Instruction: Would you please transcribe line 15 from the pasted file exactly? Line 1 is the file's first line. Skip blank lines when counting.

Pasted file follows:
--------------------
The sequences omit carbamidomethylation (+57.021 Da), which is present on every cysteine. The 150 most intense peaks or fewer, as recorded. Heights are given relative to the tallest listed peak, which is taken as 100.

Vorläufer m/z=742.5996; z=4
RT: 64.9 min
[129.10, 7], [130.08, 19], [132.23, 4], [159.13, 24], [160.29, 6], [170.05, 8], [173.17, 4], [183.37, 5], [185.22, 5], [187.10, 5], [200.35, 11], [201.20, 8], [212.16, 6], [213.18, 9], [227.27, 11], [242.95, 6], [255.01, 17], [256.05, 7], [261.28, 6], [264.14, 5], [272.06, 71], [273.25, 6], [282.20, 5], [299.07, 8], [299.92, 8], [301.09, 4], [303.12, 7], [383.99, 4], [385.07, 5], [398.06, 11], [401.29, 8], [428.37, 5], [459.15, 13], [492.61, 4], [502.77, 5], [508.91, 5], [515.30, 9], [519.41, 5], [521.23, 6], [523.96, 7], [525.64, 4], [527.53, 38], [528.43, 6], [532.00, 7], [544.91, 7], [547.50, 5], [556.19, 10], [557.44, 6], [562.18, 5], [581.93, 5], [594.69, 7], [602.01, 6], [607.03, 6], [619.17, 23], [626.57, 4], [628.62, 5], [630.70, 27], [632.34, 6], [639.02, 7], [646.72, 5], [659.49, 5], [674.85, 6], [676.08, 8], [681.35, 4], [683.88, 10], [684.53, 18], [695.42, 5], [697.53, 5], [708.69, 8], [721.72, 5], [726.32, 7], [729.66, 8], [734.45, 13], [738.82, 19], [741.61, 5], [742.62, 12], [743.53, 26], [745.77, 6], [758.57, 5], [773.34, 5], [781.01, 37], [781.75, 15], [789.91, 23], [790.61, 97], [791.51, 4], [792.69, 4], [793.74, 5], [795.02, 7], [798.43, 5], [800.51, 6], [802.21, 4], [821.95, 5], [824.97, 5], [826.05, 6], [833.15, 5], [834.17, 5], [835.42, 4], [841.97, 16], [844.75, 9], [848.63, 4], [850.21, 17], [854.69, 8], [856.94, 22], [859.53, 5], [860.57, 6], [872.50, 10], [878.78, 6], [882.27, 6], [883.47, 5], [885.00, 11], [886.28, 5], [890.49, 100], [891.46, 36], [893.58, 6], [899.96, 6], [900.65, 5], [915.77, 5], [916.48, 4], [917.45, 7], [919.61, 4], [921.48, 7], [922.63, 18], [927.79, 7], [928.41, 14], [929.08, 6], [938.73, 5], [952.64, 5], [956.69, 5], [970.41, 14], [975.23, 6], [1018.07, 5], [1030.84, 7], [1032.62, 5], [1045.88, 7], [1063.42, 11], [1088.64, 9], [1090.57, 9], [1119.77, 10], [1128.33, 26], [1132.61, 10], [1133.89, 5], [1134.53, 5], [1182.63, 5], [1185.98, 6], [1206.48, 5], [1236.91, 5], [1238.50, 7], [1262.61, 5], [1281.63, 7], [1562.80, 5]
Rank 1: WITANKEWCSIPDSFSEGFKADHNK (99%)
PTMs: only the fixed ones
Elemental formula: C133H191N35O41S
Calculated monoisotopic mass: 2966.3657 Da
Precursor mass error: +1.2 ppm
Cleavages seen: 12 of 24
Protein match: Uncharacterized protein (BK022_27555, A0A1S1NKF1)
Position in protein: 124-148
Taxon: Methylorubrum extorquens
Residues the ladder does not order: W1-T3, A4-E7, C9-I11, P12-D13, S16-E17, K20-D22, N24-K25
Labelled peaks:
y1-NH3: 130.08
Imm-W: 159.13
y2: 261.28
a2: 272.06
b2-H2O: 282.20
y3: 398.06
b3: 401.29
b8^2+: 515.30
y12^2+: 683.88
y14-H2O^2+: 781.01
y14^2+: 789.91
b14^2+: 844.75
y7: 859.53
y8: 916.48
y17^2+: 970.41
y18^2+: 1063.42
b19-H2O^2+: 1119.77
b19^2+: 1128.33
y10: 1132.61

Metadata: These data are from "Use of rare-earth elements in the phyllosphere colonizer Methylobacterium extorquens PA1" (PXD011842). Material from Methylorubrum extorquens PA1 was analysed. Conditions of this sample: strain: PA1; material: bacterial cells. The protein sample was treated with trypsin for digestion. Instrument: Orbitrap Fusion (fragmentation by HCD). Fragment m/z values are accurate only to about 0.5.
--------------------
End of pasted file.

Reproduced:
Labelled peaks: